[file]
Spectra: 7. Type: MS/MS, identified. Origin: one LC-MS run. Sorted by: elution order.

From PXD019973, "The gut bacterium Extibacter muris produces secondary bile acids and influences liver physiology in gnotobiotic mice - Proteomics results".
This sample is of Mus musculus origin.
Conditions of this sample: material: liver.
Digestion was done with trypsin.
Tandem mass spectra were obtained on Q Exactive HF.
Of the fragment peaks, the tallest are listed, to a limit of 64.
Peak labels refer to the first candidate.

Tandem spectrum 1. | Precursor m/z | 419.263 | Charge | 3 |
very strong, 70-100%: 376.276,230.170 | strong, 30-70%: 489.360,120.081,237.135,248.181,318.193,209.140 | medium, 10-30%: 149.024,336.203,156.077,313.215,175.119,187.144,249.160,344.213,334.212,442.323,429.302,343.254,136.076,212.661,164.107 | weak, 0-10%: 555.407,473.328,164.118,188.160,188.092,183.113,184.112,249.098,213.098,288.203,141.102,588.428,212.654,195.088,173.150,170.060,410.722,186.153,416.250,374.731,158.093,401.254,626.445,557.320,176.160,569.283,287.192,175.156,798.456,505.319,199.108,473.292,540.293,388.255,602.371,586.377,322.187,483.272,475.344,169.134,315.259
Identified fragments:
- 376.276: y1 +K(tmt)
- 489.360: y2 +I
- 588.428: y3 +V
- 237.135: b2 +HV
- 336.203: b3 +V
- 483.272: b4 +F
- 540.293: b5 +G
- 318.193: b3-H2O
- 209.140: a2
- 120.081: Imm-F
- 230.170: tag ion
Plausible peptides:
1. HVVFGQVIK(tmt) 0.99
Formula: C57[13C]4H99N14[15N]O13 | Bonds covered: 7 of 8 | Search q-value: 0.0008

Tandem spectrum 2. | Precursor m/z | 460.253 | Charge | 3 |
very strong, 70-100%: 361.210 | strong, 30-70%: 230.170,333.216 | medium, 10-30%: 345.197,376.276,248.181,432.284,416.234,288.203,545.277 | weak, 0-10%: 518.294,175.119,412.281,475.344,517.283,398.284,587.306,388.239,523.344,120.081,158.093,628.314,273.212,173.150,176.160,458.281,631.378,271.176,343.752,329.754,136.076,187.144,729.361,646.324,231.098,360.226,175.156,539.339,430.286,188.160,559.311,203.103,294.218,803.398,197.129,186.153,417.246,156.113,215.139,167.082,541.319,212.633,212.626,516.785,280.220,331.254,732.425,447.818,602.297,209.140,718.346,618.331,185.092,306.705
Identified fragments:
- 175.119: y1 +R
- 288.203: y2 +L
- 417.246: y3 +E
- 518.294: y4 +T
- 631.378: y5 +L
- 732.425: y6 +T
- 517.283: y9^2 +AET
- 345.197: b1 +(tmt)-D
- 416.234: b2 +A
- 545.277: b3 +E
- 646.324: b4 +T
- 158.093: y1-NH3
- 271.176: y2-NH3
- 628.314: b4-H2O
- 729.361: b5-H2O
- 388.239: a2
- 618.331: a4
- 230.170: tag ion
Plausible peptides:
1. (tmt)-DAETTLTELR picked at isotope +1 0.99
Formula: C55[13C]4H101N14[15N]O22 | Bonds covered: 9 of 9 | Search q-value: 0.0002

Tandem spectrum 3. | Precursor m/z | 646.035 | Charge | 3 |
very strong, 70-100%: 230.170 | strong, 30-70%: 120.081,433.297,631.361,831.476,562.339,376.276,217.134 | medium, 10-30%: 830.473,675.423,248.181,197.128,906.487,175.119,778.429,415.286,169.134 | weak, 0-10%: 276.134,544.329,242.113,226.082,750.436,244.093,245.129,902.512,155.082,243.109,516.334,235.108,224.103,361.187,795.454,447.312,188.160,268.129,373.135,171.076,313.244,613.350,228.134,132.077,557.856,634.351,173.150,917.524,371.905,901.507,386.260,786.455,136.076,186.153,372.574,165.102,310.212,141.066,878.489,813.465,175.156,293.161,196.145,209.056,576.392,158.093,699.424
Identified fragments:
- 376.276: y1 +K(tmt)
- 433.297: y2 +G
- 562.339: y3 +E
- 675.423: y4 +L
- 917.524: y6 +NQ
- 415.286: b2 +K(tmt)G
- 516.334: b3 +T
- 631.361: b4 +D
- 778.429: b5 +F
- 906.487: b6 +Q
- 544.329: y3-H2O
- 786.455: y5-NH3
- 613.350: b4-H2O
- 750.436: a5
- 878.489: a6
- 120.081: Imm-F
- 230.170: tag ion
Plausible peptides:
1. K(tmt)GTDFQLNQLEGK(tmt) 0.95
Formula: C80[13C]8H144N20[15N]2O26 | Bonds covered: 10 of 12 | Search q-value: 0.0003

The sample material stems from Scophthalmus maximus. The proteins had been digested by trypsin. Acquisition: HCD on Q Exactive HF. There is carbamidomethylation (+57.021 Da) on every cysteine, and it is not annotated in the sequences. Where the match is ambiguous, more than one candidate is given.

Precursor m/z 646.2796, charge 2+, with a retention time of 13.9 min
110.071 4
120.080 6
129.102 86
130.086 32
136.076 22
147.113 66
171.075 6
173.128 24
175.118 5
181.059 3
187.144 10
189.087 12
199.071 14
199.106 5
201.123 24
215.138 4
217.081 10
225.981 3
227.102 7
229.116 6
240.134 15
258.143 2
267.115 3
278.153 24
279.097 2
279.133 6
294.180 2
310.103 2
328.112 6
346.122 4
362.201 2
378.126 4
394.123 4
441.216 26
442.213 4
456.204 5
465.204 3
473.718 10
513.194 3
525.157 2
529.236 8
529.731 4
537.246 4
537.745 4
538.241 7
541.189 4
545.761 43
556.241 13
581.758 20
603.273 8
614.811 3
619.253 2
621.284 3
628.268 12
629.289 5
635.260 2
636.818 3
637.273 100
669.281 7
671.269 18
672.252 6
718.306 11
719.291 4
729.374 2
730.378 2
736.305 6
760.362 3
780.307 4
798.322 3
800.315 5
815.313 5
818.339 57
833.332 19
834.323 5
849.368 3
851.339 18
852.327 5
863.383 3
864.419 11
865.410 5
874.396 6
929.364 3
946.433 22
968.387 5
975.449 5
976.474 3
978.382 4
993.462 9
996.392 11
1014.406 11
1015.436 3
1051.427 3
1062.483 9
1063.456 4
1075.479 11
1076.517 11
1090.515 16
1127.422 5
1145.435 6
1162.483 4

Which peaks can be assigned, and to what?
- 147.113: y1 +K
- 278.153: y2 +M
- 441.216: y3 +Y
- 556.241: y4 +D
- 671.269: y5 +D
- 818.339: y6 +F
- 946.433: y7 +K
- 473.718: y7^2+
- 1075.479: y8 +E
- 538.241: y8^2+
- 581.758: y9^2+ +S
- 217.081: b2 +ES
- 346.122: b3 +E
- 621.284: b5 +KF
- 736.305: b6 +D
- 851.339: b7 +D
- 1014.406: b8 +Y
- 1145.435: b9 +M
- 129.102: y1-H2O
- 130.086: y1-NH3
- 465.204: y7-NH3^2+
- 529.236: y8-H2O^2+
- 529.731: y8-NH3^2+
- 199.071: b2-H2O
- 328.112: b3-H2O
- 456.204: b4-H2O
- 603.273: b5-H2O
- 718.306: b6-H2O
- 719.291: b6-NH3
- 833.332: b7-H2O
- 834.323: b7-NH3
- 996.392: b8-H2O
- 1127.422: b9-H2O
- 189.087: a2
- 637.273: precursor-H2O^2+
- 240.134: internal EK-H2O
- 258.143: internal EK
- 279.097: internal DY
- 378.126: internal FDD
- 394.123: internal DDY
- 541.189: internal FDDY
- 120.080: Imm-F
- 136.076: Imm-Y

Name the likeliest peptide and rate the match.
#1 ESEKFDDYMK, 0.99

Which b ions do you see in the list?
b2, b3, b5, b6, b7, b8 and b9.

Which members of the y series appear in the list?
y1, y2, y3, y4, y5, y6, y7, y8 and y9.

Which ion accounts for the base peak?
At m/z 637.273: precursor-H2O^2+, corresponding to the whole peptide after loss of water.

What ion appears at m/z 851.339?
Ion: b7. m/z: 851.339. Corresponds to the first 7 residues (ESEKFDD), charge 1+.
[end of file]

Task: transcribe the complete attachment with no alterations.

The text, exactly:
Spectra: 7. Type: MS/MS, identified. Origin: one LC-MS run. Sorted by: elution order.

From PXD019973, "The gut bacterium Extibacter muris produces secondary bile acids and influences liver physiology in gnotobiotic mice - Proteomics results".
This sample is of Mus musculus origin.
Conditions of this sample: material: liver.
Digestion was done with trypsin.
Tandem mass spectra were obtained on Q Exactive HF.
Of the fragment peaks, the tallest are listed, to a limit of 64.
Peak labels refer to the first candidate.

Tandem spectrum 1. | Precursor m/z | 419.263 | Charge | 3 |
very strong, 70-100%: 376.276,230.170 | strong, 30-70%: 489.360,120.081,237.135,248.181,318.193,209.140 | medium, 10-30%: 149.024,336.203,156.077,313.215,175.119,187.144,249.160,344.213,334.212,442.323,429.302,343.254,136.076,212.661,164.107 | weak, 0-10%: 555.407,473.328,164.118,188.160,188.092,183.113,184.112,249.098,213.098,288.203,141.102,588.428,212.654,195.088,173.150,170.060,410.722,186.153,416.250,374.731,158.093,401.254,626.445,557.320,176.160,569.283,287.192,175.156,798.456,505.319,199.108,473.292,540.293,388.255,602.371,586.377,322.187,483.272,475.344,169.134,315.259
Identified fragments:
- 376.276: y1 +K(tmt)
- 489.360: y2 +I
- 588.428: y3 +V
- 237.135: b2 +HV
- 336.203: b3 +V
- 483.272: b4 +F
- 540.293: b5 +G
- 318.193: b3-H2O
- 209.140: a2
- 120.081: Imm-F
- 230.170: tag ion
Plausible peptides:
1. HVVFGQVIK(tmt) 0.99
Formula: C57[13C]4H99N14[15N]O13 | Bonds covered: 7 of 8 | Search q-value: 0.0008

Tandem spectrum 2. | Precursor m/z | 460.253 | Charge | 3 |
very strong, 70-100%: 361.210 | strong, 30-70%: 230.170,333.216 | medium, 10-30%: 345.197,376.276,248.181,432.284,416.234,288.203,545.277 | weak, 0-10%: 518.294,175.119,412.281,475.344,517.283,398.284,587.306,388.239,523.344,120.081,158.093,628.314,273.212,173.150,176.160,458.281,631.378,271.176,343.752,329.754,136.076,187.144,729.361,646.324,231.098,360.226,175.156,539.339,430.286,188.160,559.311,203.103,294.218,803.398,197.129,186.153,417.246,156.113,215.139,167.082,541.319,212.633,212.626,516.785,280.220,331.254,732.425,447.818,602.297,209.140,718.346,618.331,185.092,306.705
Identified fragments:
- 175.119: y1 +R
- 288.203: y2 +L
- 417.246: y3 +E
- 518.294: y4 +T
- 631.378: y5 +L
- 732.425: y6 +T
- 517.283: y9^2 +AET
- 345.197: b1 +(tmt)-D
- 416.234: b2 +A
- 545.277: b3 +E
- 646.324: b4 +T
- 158.093: y1-NH3
- 271.176: y2-NH3
- 628.314: b4-H2O
- 729.361: b5-H2O
- 388.239: a2
- 618.331: a4
- 230.170: tag ion
Plausible peptides:
1. (tmt)-DAETTLTELR picked at isotope +1 0.99
Formula: C55[13C]4H101N14[15N]O22 | Bonds covered: 9 of 9 | Search q-value: 0.0002

Tandem spectrum 3. | Precursor m/z | 646.035 | Charge | 3 |
very strong, 70-100%: 230.170 | strong, 30-70%: 120.081,433.297,631.361,831.476,562.339,376.276,217.134 | medium, 10-30%: 830.473,675.423,248.181,197.128,906.487,175.119,778.429,415.286,169.134 | weak, 0-10%: 276.134,544.329,242.113,226.082,750.436,244.093,245.129,902.512,155.082,243.109,516.334,235.108,224.103,361.187,795.454,447.312,188.160,268.129,373.135,171.076,313.244,613.350,228.134,132.077,557.856,634.351,173.150,917.524,371.905,901.507,386.260,786.455,136.076,186.153,372.574,165.102,310.212,141.066,878.489,813.465,175.156,293.161,196.145,209.056,576.392,158.093,699.424
Identified fragments:
- 376.276: y1 +K(tmt)
- 433.297: y2 +G
- 562.339: y3 +E
- 675.423: y4 +L
- 917.524: y6 +NQ
- 415.286: b2 +K(tmt)G
- 516.334: b3 +T
- 631.361: b4 +D
- 778.429: b5 +F
- 906.487: b6 +Q
- 544.329: y3-H2O
- 786.455: y5-NH3
- 613.350: b4-H2O
- 750.436: a5
- 878.489: a6
- 120.081: Imm-F
- 230.170: tag ion
Plausible peptides:
1. K(tmt)GTDFQLNQLEGK(tmt) 0.95
Formula: C80[13C]8H144N20[15N]2O26 | Bonds covered: 10 of 12 | Search q-value: 0.0003

The sample material stems from Scophthalmus maximus. The proteins had been digested by trypsin. Acquisition: HCD on Q Exactive HF. There is carbamidomethylation (+57.021 Da) on every cysteine, and it is not annotated in the sequences. Where the match is ambiguous, more than one candidate is given.

Precursor m/z 646.2796, charge 2+, with a retention time of 13.9 min
110.071 4
120.080 6
129.102 86
130.086 32
136.076 22
147.113 66
171.075 6
173.128 24
175.118 5
181.059 3
187.144 10
189.087 12
199.071 14
199.106 5
201.123 24
215.138 4
217.081 10
225.981 3
227.102 7
229.116 6
240.134 15
258.143 2
267.115 3
278.153 24
279.097 2
279.133 6
294.180 2
310.103 2
328.112 6
346.122 4
362.201 2
378.126 4
394.123 4
441.216 26
442.213 4
456.204 5
465.204 3
473.718 10
513.194 3
525.157 2
529.236 8
529.731 4
537.246 4
537.745 4
538.241 7
541.189 4
545.761 43
556.241 13
581.758 20
603.273 8
614.811 3
619.253 2
621.284 3
628.268 12
629.289 5
635.260 2
636.818 3
637.273 100
669.281 7
671.269 18
672.252 6
718.306 11
719.291 4
729.374 2
730.378 2
736.305 6
760.362 3
780.307 4
798.322 3
800.315 5
815.313 5
818.339 57
833.332 19
834.323 5
849.368 3
851.339 18
852.327 5
863.383 3
864.419 11
865.410 5
874.396 6
929.364 3
946.433 22
968.387 5
975.449 5
976.474 3
978.382 4
993.462 9
996.392 11
1014.406 11
1015.436 3
1051.427 3
1062.483 9
1063.456 4
1075.479 11
1076.517 11
1090.515 16
1127.422 5
1145.435 6
1162.483 4

Which peaks can be assigned, and to what?
- 147.113: y1 +K
- 278.153: y2 +M
- 441.216: y3 +Y
- 556.241: y4 +D
- 671.269: y5 +D
- 818.339: y6 +F
- 946.433: y7 +K
- 473.718: y7^2+
- 1075.479: y8 +E
- 538.241: y8^2+
- 581.758: y9^2+ +S
- 217.081: b2 +ES
- 346.122: b3 +E
- 621.284: b5 +KF
- 736.305: b6 +D
- 851.339: b7 +D
- 1014.406: b8 +Y
- 1145.435: b9 +M
- 129.102: y1-H2O
- 130.086: y1-NH3
- 465.204: y7-NH3^2+
- 529.236: y8-H2O^2+
- 529.731: y8-NH3^2+
- 199.071: b2-H2O
- 328.112: b3-H2O
- 456.204: b4-H2O
- 603.273: b5-H2O
- 718.306: b6-H2O
- 719.291: b6-NH3
- 833.332: b7-H2O
- 834.323: b7-NH3
- 996.392: b8-H2O
- 1127.422: b9-H2O
- 189.087: a2
- 637.273: precursor-H2O^2+
- 240.134: internal EK-H2O
- 258.143: internal EK
- 279.097: internal DY
- 378.126: internal FDD
- 394.123: internal DDY
- 541.189: internal FDDY
- 120.080: Imm-F
- 136.076: Imm-Y

Name the likeliest peptide and rate the match.
#1 ESEKFDDYMK, 0.99

Which b ions do you see in the list?
b2, b3, b5, b6, b7, b8 and b9.

Which members of the y series appear in the list?
y1, y2, y3, y4, y5, y6, y7, y8 and y9.

Which ion accounts for the base peak?
At m/z 637.273: precursor-H2O^2+, corresponding to the whole peptide after loss of water.

What ion appears at m/z 851.339?
Ion: b7. m/z: 851.339. Corresponds to the first 7 residues (ESEKFDD), charge 1+.